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Invisible fields

The Washington Post recently released a front-page article claiming that "The federal government wants to create super WiFi networks across the nation...Cities support the idea because the networks would lower costs for schools and businesses or help vacationers easily find tourist spots. Consumer advocates note the benefits to the poor, who often cannot afford high cellphone and Internet bills."

I will not comment on whether this is a true or false statement, however I am at the CASA office in Tottenham court road and right now i am probably within the range of more than 100 sending and receiving signals. From mobile phones, to wireless networks, to the Geiger counter which measures radiation levels and shows results real-time via CASA’s online webpage “CityDashboard”. Sensors have come to realize a new urban landscape. A new locality which is not however making a realized dialogue with the physical environment... However, there are side-effects.

Wireless in the world from Timo on Vimeo.

"This new urban landscape is no longer predicated solely on architecture and urbanism. These disciplines now embrace emerging methodologies that bend the physical with new measures, representations and maps of urban dynamics such as traffic or mobile phone flows. Representations of usage patterns and mapping the life of the city amplify our collective awareness of the urban environment as a living organism. These soft and invisible architectures fashion sentient and reactive environments."(1)

In that sense, Urban transformations may not result merely from "changing economic and social drivers within and around densely populated areas" (2), but from a more abstract distortion of time and space. Utopian Architects and planners predicted from a very early age that future cities would not only be defined by buildings and streets, but also by different flows of information. It is now widely accepted that citizens would have to live in a constant flux and there is a need for identifying the possible effects of these new systems, as they are potentially new constituencies for the development of planning.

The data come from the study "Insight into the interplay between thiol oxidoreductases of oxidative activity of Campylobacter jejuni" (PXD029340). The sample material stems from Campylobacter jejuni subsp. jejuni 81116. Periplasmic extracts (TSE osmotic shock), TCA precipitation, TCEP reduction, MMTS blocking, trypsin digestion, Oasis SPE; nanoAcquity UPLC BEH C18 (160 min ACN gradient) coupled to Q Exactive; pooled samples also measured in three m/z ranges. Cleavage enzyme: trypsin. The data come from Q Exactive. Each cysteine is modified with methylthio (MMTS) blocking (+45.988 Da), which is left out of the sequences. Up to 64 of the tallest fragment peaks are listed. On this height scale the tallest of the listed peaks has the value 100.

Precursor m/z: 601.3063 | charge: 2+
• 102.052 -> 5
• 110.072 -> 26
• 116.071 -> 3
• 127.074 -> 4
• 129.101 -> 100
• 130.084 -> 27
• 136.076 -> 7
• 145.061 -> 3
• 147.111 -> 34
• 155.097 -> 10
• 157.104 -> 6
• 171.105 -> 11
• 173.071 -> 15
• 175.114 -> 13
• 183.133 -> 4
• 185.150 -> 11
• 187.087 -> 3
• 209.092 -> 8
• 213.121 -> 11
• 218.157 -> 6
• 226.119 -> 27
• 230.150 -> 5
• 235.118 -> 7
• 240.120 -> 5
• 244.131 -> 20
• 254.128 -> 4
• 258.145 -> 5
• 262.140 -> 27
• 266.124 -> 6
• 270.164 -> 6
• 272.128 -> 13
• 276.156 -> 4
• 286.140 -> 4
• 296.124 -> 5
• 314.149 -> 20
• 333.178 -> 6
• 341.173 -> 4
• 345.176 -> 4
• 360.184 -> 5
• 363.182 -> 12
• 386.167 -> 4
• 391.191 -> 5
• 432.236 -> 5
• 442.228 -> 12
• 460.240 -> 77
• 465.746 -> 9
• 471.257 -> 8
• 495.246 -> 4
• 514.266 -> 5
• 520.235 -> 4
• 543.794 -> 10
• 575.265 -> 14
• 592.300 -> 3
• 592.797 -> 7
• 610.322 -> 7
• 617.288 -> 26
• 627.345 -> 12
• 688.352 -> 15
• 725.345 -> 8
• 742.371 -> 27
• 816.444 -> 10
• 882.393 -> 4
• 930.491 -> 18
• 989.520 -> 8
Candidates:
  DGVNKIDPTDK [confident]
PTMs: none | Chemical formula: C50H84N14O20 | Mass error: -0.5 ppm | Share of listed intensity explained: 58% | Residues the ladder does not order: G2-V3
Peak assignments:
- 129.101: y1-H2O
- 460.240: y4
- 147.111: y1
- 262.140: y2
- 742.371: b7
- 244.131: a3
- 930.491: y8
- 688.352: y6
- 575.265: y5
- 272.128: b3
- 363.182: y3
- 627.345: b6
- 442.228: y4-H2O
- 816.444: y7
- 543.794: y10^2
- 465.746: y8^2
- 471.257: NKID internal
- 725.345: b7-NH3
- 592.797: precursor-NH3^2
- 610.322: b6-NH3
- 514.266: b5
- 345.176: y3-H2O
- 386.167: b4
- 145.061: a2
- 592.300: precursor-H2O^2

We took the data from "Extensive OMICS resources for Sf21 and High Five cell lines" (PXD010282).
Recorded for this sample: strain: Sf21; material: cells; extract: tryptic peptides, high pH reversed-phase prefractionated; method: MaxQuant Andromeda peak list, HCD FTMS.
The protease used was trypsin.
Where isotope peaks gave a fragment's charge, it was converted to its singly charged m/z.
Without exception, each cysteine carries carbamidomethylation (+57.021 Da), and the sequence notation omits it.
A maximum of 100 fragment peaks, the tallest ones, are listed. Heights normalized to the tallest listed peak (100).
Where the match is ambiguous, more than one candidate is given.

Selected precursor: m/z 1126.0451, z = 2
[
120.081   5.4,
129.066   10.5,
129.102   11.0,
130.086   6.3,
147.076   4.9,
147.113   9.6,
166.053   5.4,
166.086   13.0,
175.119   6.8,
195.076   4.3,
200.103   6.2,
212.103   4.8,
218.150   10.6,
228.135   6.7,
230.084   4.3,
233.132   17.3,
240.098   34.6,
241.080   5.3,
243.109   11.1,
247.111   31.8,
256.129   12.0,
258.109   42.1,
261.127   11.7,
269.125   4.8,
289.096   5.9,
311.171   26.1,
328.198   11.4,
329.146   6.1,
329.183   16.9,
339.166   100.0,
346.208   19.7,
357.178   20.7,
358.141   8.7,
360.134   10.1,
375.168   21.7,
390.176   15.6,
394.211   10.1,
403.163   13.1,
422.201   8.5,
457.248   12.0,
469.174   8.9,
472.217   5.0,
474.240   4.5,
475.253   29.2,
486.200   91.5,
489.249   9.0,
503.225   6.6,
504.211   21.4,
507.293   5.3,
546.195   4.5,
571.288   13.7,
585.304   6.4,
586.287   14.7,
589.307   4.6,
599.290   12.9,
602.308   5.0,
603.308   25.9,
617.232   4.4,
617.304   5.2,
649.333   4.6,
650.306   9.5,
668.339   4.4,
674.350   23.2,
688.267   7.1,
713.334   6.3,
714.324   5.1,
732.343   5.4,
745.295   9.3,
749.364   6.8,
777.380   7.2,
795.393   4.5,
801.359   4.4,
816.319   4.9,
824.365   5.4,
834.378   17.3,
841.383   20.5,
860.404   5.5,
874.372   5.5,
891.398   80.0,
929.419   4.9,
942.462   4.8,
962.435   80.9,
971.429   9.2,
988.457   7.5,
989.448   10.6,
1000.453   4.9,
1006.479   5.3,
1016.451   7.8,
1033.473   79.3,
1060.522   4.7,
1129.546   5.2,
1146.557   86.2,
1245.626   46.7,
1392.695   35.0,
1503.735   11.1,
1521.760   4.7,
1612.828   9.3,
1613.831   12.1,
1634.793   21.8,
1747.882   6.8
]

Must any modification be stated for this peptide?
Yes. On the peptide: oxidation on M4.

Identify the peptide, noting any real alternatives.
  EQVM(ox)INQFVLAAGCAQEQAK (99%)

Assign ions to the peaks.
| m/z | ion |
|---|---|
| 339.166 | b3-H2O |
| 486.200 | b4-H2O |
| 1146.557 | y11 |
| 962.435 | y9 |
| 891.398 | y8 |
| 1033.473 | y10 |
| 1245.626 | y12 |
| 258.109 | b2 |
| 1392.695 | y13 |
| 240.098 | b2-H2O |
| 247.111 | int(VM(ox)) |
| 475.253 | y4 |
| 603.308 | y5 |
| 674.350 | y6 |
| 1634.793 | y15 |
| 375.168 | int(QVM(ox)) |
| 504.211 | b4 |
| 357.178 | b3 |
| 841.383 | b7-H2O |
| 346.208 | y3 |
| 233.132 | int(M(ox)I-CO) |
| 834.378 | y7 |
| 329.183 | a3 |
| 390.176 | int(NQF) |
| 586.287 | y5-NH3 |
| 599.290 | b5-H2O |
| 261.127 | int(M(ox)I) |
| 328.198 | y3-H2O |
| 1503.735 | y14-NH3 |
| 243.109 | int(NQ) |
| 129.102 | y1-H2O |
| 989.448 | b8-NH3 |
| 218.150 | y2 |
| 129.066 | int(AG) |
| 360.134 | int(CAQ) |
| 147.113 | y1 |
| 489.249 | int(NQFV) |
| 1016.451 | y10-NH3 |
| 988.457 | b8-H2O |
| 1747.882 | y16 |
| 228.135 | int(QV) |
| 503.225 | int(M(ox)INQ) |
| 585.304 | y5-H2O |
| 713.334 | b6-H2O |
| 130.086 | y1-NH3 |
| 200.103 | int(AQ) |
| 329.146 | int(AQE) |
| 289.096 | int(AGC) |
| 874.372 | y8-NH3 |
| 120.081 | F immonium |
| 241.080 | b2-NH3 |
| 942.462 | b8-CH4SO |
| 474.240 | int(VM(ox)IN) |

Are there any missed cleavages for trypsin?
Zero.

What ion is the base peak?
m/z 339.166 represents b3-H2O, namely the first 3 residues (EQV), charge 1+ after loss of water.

The introduction of open real-time data may aid in the development of new scenarios and a hint that we are leading in this direction is the recent interest in crowdourcing data analysis and visualizations e.g. the Twitter API which is one of the most popular APIs for visualizations. There are now over 50 Twitter visualizations. "These applications mine Tweets to provide services that help users track topics of interest, geolocated Tweets and are even used to predict flu outbreaks".(2)

The globe tweeter visualizes real-time twits on a 3D globe project by Cedric Pinson (code development), Design by Guillaume Lecollinet, Node.js hacking Johan Euprhosine.

We are officially living in hybrid environments where space and flowing data interact with each other. At the same time, the ways in which we perceive this information plays an important role on our understanding about the environment we live in and therefore affects decision making. The realization of such an era is certainly important for the development of new solutions.

Speaking about invisible fields, Stefan Berke and Martin Hunniger thought of sound as Anthony DeVincenzi (invisible forces) thought of fields. This is a project were midi notes drive the creation of an openGL shader, seeking new aspects in the 3d visualization of invisible fields.

Downtrib, screened at Fulldome UK 2012.

1 comment:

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